will be required to
disconnect illegal sewer links
24,000 houses in Brandywine Hundred would be inspected and
homeowners would be required to eliminate illegal connections to
the sanitary sewer network under a tentative plan presented to a
County Council committee.
The plan calls for
county government to share the cost of the disconnects, which in
most cases could range up to $4,000, with homeowners. Those who
fail to make them or refuse to admit inspectors to monitor what
is done would be fined. Continued existence of offending
connections could ultimately block sale of such properties.
include sump pumps, punctured floor drains, so-called French
drains and roof drains.
engineer David Hofer told the committee that he was presenting
the plan to get lawmakers' reactions and indicated that the
Department of Special Services is open to modifications before
bringing forth enabling legislation. He said, however, that the
county is under an environmental-compliance order to have a plan
in place and begin to implement it by the end of June, 2010.
He declined after
the meeting to comment on a timetable for moving ahead with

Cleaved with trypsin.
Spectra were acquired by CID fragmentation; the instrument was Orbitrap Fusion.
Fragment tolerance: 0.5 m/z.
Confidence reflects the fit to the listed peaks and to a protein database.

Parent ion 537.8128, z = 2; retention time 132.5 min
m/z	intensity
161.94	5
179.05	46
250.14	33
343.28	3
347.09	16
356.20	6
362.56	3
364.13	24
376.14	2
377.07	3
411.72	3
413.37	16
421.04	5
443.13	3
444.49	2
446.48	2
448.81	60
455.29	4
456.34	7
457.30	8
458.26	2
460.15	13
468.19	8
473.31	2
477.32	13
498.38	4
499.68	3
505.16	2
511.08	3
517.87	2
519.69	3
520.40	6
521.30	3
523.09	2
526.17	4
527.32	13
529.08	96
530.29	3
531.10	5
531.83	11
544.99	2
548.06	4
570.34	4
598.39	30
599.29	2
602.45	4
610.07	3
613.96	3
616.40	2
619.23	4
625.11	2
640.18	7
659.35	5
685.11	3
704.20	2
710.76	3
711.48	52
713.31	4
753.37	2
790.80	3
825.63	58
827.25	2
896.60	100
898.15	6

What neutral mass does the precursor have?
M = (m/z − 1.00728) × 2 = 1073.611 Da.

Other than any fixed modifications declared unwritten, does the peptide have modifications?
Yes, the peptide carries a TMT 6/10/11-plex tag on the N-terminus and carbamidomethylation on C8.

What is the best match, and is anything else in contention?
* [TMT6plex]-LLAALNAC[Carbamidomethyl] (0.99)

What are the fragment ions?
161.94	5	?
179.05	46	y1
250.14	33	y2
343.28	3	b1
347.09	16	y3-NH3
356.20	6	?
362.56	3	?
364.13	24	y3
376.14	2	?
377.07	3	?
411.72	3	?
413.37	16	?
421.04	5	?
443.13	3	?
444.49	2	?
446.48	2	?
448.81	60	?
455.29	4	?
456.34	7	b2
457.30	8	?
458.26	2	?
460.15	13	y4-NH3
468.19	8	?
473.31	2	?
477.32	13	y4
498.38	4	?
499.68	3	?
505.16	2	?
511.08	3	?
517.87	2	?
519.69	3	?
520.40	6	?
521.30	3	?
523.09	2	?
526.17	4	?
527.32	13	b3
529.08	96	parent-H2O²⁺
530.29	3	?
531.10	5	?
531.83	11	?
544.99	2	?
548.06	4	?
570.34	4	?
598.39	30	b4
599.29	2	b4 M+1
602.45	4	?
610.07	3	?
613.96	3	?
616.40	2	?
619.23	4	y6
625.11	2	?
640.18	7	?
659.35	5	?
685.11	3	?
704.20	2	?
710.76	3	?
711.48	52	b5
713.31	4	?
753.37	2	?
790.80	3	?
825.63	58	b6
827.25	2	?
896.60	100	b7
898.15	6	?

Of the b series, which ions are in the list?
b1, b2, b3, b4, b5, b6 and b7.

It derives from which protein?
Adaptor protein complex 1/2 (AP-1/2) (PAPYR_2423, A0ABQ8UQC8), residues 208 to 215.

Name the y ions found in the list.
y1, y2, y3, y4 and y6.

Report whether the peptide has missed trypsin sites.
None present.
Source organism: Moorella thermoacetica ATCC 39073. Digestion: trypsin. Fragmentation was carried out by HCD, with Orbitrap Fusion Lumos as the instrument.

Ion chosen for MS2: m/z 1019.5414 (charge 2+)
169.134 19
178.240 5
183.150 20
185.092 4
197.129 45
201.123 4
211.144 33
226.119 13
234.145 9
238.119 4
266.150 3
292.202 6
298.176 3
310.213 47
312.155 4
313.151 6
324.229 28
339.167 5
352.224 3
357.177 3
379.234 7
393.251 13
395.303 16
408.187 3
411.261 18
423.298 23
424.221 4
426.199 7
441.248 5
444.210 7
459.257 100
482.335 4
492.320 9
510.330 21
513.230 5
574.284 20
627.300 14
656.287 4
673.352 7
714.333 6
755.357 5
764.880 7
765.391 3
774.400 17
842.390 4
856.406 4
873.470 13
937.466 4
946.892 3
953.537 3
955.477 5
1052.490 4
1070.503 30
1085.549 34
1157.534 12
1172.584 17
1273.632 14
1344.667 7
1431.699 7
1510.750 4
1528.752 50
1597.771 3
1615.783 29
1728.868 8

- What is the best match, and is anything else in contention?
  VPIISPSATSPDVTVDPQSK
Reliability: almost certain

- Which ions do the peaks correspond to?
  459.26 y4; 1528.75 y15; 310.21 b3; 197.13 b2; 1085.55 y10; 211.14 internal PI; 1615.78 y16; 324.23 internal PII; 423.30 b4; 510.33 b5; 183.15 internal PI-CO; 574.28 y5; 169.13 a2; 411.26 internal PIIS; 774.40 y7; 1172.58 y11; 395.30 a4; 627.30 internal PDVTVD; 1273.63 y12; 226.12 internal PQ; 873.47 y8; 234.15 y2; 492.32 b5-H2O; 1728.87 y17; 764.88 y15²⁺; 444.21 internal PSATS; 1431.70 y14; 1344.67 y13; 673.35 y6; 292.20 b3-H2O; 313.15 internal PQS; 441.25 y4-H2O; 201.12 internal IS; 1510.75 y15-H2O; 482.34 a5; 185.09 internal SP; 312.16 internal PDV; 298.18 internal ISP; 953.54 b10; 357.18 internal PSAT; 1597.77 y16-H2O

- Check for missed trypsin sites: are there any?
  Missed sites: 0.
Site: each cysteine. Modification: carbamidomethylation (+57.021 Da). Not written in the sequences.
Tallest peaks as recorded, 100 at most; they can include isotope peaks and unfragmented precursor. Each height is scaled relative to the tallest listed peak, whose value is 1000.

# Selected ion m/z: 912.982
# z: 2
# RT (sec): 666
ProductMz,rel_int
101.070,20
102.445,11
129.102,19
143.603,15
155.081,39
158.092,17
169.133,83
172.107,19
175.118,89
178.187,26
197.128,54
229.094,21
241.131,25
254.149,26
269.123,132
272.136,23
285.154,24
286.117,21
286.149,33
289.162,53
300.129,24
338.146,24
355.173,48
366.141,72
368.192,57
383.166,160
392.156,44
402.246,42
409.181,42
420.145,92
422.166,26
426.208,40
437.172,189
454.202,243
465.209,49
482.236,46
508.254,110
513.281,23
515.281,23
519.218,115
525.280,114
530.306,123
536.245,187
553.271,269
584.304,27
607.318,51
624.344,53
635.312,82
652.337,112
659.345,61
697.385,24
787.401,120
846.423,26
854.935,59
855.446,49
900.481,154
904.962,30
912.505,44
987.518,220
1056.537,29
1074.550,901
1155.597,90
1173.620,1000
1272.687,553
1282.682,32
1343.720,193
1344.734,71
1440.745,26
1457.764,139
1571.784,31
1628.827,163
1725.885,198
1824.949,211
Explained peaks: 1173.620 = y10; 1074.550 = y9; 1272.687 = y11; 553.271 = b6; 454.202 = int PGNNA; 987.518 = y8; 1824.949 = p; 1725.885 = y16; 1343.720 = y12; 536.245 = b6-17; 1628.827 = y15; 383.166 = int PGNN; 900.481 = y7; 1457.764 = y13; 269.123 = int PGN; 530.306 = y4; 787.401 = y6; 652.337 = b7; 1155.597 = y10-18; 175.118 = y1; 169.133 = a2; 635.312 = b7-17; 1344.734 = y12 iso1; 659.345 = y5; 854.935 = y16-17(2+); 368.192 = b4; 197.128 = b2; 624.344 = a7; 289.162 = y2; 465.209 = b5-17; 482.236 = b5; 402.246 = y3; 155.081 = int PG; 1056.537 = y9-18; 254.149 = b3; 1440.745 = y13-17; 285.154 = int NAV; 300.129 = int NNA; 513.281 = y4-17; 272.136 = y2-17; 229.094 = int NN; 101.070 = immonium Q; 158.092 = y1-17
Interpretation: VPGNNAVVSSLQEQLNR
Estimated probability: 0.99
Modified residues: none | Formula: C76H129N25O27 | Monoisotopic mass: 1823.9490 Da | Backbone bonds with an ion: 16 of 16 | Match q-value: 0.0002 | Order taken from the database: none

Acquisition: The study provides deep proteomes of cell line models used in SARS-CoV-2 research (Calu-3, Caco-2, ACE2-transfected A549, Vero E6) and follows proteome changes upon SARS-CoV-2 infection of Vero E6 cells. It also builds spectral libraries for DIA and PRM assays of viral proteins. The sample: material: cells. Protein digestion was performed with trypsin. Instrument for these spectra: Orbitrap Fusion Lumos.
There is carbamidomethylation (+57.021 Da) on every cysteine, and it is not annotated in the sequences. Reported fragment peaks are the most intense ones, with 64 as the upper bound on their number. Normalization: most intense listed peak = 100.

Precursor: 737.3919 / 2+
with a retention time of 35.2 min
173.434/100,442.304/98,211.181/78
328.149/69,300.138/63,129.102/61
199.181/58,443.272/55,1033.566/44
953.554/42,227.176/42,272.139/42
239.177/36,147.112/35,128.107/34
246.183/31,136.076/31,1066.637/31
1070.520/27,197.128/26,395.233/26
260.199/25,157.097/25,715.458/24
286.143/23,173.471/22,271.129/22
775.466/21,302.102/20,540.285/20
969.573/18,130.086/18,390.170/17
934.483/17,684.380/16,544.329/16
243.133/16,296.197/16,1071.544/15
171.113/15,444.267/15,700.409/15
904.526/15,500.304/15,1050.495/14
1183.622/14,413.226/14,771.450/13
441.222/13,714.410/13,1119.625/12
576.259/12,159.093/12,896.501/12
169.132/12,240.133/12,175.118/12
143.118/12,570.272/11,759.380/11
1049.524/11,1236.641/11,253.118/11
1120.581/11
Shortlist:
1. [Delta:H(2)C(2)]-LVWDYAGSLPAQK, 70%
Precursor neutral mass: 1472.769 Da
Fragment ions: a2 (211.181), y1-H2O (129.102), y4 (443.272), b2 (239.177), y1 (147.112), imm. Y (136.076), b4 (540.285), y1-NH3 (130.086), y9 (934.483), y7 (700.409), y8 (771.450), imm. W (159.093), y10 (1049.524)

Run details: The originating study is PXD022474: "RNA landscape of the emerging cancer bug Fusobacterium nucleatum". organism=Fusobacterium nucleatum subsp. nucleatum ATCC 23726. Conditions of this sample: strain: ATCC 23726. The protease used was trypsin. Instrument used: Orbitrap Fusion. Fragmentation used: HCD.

draft legislation. "We have seven months to fine-tune [the
plan]," he said.
offered several comments, but the tone of conversation at the
meeting seemed to indicate general agreement-in-principle. All
13 members of Council are members of its standing committees.
significant questions raised had to do with what will happen to
the diverted water -- referred to in the trade as clearwater.
communities and in certain neighborhoods we're going to have a
serious drainage problem," John Cartier said. "Won't we start
flooding other people out?" Timothy Sheldon asked.
Hundred alone, illegal connections increase the daily sewage
flow by 25 million to 50 million gallons during rainstorms,
Hofer said. The average daily flow from the entire county when
there is no rain is 53 million gallons. The added flow is more
than the Wilmington sewage treatment plant can handle with the
result that untreated sewage is dumped into the Delaware River.
The state Department of Natural Resources & Environmental
Control has ordered that to be remedied.
system to accommodate peak flow would cost $189 million, he
said. By contrast, the cost-sharing plan as now envisioned would
cost $5 million. Failure to comply with the state order would
invite further action by the federal Environmental Protection
Agency, including massive fines, he warned.
"Doing nothing is